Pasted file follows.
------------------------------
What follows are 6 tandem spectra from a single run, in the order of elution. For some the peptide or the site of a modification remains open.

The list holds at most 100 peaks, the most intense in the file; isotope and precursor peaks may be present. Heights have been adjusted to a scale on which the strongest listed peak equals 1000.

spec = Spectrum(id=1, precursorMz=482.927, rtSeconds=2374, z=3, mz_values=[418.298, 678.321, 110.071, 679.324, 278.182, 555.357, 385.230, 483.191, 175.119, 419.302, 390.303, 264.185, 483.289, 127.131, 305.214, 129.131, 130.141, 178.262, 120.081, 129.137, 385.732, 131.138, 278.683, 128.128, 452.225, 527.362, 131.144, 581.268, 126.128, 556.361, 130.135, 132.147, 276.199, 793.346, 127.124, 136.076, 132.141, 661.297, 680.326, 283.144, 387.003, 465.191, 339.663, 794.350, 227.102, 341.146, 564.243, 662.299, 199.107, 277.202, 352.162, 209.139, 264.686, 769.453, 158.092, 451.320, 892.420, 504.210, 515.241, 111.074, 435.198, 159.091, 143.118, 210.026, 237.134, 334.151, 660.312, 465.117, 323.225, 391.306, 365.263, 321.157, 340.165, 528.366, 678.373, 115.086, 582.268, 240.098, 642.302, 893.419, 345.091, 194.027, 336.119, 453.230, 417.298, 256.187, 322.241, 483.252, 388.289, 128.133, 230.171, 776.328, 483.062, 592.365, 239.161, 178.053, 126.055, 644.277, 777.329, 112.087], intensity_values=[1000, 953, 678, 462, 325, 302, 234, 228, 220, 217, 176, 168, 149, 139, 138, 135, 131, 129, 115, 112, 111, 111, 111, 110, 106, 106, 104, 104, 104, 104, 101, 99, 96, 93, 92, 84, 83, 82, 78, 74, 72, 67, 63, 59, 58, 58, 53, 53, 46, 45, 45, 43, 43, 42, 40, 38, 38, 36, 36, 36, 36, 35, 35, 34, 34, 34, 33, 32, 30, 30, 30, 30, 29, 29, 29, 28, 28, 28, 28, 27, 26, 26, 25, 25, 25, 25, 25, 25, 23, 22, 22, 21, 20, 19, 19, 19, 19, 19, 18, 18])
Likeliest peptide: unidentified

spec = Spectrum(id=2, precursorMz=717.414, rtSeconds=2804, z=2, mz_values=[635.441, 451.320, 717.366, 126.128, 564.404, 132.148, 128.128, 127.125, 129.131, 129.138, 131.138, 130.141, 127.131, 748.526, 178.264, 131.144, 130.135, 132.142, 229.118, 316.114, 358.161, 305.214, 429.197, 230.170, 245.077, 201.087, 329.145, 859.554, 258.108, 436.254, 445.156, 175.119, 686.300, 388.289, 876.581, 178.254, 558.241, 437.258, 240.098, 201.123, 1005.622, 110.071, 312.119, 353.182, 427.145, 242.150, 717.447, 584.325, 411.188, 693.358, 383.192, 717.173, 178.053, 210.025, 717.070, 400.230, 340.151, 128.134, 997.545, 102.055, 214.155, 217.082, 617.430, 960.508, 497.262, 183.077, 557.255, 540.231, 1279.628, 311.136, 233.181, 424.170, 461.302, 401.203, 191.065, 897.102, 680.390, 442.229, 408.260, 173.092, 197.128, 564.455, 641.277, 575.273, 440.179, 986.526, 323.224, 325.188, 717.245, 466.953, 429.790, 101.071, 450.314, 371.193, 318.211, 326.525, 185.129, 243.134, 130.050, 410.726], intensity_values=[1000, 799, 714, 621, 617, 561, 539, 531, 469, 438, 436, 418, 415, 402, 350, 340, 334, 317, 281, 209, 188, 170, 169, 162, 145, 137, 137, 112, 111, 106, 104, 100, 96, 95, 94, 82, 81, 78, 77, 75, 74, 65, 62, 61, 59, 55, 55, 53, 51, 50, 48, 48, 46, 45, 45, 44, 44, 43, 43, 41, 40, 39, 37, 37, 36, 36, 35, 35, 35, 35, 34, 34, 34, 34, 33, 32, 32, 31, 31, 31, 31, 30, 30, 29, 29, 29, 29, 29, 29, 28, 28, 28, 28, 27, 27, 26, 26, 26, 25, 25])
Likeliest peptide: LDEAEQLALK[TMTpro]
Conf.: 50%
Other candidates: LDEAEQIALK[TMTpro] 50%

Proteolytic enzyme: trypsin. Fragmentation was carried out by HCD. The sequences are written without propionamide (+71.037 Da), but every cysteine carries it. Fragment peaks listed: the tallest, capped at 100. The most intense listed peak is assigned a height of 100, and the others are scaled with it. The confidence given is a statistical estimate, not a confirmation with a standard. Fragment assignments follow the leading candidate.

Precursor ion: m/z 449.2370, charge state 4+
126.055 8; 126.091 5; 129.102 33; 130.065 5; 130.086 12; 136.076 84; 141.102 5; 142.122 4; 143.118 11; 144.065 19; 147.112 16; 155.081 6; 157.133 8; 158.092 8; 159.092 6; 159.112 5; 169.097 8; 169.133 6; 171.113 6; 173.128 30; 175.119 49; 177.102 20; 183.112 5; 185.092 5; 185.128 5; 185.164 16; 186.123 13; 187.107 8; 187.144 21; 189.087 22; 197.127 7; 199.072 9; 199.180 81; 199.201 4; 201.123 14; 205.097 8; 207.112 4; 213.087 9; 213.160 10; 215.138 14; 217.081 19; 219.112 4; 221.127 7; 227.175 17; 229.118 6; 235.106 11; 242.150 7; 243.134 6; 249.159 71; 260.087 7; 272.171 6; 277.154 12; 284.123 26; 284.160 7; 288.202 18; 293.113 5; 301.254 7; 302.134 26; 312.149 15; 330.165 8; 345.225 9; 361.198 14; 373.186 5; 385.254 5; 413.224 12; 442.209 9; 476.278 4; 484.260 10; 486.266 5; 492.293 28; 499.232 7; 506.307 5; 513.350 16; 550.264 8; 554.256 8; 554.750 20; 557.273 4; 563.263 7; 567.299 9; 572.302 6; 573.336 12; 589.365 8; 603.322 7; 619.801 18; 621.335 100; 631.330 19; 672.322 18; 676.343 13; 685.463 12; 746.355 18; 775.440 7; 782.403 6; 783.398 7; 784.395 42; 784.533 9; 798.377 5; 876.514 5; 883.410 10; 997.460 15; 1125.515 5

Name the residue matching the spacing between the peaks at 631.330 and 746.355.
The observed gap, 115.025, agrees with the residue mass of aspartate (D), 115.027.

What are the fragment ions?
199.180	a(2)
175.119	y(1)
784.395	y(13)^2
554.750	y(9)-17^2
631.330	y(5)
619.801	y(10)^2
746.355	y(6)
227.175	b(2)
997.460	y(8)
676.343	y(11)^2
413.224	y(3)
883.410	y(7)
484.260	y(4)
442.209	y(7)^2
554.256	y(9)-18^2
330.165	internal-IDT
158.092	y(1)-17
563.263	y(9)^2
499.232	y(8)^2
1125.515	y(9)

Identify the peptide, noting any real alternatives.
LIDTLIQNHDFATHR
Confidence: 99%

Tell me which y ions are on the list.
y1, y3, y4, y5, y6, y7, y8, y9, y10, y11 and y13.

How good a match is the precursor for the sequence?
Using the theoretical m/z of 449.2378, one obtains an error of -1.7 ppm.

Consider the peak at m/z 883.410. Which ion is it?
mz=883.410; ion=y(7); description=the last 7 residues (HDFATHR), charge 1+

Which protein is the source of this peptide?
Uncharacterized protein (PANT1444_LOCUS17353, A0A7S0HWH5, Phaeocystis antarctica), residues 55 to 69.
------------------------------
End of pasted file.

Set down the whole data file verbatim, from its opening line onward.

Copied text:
What follows are 6 tandem spectra from a single run, in the order of elution. For some the peptide or the site of a modification remains open.

The list holds at most 100 peaks, the most intense in the file; isotope and precursor peaks may be present. Heights have been adjusted to a scale on which the strongest listed peak equals 1000.

spec = Spectrum(id=1, precursorMz=482.927, rtSeconds=2374, z=3, mz_values=[418.298, 678.321, 110.071, 679.324, 278.182, 555.357, 385.230, 483.191, 175.119, 419.302, 390.303, 264.185, 483.289, 127.131, 305.214, 129.131, 130.141, 178.262, 120.081, 129.137, 385.732, 131.138, 278.683, 128.128, 452.225, 527.362, 131.144, 581.268, 126.128, 556.361, 130.135, 132.147, 276.199, 793.346, 127.124, 136.076, 132.141, 661.297, 680.326, 283.144, 387.003, 465.191, 339.663, 794.350, 227.102, 341.146, 564.243, 662.299, 199.107, 277.202, 352.162, 209.139, 264.686, 769.453, 158.092, 451.320, 892.420, 504.210, 515.241, 111.074, 435.198, 159.091, 143.118, 210.026, 237.134, 334.151, 660.312, 465.117, 323.225, 391.306, 365.263, 321.157, 340.165, 528.366, 678.373, 115.086, 582.268, 240.098, 642.302, 893.419, 345.091, 194.027, 336.119, 453.230, 417.298, 256.187, 322.241, 483.252, 388.289, 128.133, 230.171, 776.328, 483.062, 592.365, 239.161, 178.053, 126.055, 644.277, 777.329, 112.087], intensity_values=[1000, 953, 678, 462, 325, 302, 234, 228, 220, 217, 176, 168, 149, 139, 138, 135, 131, 129, 115, 112, 111, 111, 111, 110, 106, 106, 104, 104, 104, 104, 101, 99, 96, 93, 92, 84, 83, 82, 78, 74, 72, 67, 63, 59, 58, 58, 53, 53, 46, 45, 45, 43, 43, 42, 40, 38, 38, 36, 36, 36, 36, 35, 35, 34, 34, 34, 33, 32, 30, 30, 30, 30, 29, 29, 29, 28, 28, 28, 28, 27, 26, 26, 25, 25, 25, 25, 25, 25, 23, 22, 22, 21, 20, 19, 19, 19, 19, 19, 18, 18])
Likeliest peptide: unidentified

spec = Spectrum(id=2, precursorMz=717.414, rtSeconds=2804, z=2, mz_values=[635.441, 451.320, 717.366, 126.128, 564.404, 132.148, 128.128, 127.125, 129.131, 129.138, 131.138, 130.141, 127.131, 748.526, 178.264, 131.144, 130.135, 132.142, 229.118, 316.114, 358.161, 305.214, 429.197, 230.170, 245.077, 201.087, 329.145, 859.554, 258.108, 436.254, 445.156, 175.119, 686.300, 388.289, 876.581, 178.254, 558.241, 437.258, 240.098, 201.123, 1005.622, 110.071, 312.119, 353.182, 427.145, 242.150, 717.447, 584.325, 411.188, 693.358, 383.192, 717.173, 178.053, 210.025, 717.070, 400.230, 340.151, 128.134, 997.545, 102.055, 214.155, 217.082, 617.430, 960.508, 497.262, 183.077, 557.255, 540.231, 1279.628, 311.136, 233.181, 424.170, 461.302, 401.203, 191.065, 897.102, 680.390, 442.229, 408.260, 173.092, 197.128, 564.455, 641.277, 575.273, 440.179, 986.526, 323.224, 325.188, 717.245, 466.953, 429.790, 101.071, 450.314, 371.193, 318.211, 326.525, 185.129, 243.134, 130.050, 410.726], intensity_values=[1000, 799, 714, 621, 617, 561, 539, 531, 469, 438, 436, 418, 415, 402, 350, 340, 334, 317, 281, 209, 188, 170, 169, 162, 145, 137, 137, 112, 111, 106, 104, 100, 96, 95, 94, 82, 81, 78, 77, 75, 74, 65, 62, 61, 59, 55, 55, 53, 51, 50, 48, 48, 46, 45, 45, 44, 44, 43, 43, 41, 40, 39, 37, 37, 36, 36, 35, 35, 35, 35, 34, 34, 34, 34, 33, 32, 32, 31, 31, 31, 31, 30, 30, 29, 29, 29, 29, 29, 29, 28, 28, 28, 28, 27, 27, 26, 26, 26, 25, 25])
Likeliest peptide: LDEAEQLALK[TMTpro]
Conf.: 50%
Other candidates: LDEAEQIALK[TMTpro] 50%

Proteolytic enzyme: trypsin. Fragmentation was carried out by HCD. The sequences are written without propionamide (+71.037 Da), but every cysteine carries it. Fragment peaks listed: the tallest, capped at 100. The most intense listed peak is assigned a height of 100, and the others are scaled with it. The confidence given is a statistical estimate, not a confirmation with a standard. Fragment assignments follow the leading candidate.

Precursor ion: m/z 449.2370, charge state 4+
126.055 8; 126.091 5; 129.102 33; 130.065 5; 130.086 12; 136.076 84; 141.102 5; 142.122 4; 143.118 11; 144.065 19; 147.112 16; 155.081 6; 157.133 8; 158.092 8; 159.092 6; 159.112 5; 169.097 8; 169.133 6; 171.113 6; 173.128 30; 175.119 49; 177.102 20; 183.112 5; 185.092 5; 185.128 5; 185.164 16; 186.123 13; 187.107 8; 187.144 21; 189.087 22; 197.127 7; 199.072 9; 199.180 81; 199.201 4; 201.123 14; 205.097 8; 207.112 4; 213.087 9; 213.160 10; 215.138 14; 217.081 19; 219.112 4; 221.127 7; 227.175 17; 229.118 6; 235.106 11; 242.150 7; 243.134 6; 249.159 71; 260.087 7; 272.171 6; 277.154 12; 284.123 26; 284.160 7; 288.202 18; 293.113 5; 301.254 7; 302.134 26; 312.149 15; 330.165 8; 345.225 9; 361.198 14; 373.186 5; 385.254 5; 413.224 12; 442.209 9; 476.278 4; 484.260 10; 486.266 5; 492.293 28; 499.232 7; 506.307 5; 513.350 16; 550.264 8; 554.256 8; 554.750 20; 557.273 4; 563.263 7; 567.299 9; 572.302 6; 573.336 12; 589.365 8; 603.322 7; 619.801 18; 621.335 100; 631.330 19; 672.322 18; 676.343 13; 685.463 12; 746.355 18; 775.440 7; 782.403 6; 783.398 7; 784.395 42; 784.533 9; 798.377 5; 876.514 5; 883.410 10; 997.460 15; 1125.515 5

Name the residue matching the spacing between the peaks at 631.330 and 746.355.
The observed gap, 115.025, agrees with the residue mass of aspartate (D), 115.027.

What are the fragment ions?
199.180	a(2)
175.119	y(1)
784.395	y(13)^2
554.750	y(9)-17^2
631.330	y(5)
619.801	y(10)^2
746.355	y(6)
227.175	b(2)
997.460	y(8)
676.343	y(11)^2
413.224	y(3)
883.410	y(7)
484.260	y(4)
442.209	y(7)^2
554.256	y(9)-18^2
330.165	internal-IDT
158.092	y(1)-17
563.263	y(9)^2
499.232	y(8)^2
1125.515	y(9)

Identify the peptide, noting any real alternatives.
LIDTLIQNHDFATHR
Confidence: 99%

Tell me which y ions are on the list.
y1, y3, y4, y5, y6, y7, y8, y9, y10, y11 and y13.

How good a match is the precursor for the sequence?
Using the theoretical m/z of 449.2378, one obtains an error of -1.7 ppm.

Consider the peak at m/z 883.410. Which ion is it?
mz=883.410; ion=y(7); description=the last 7 residues (HDFATHR), charge 1+

Which protein is the source of this peptide?
Uncharacterized protein (PANT1444_LOCUS17353, A0A7S0HWH5, Phaeocystis antarctica), residues 55 to 69.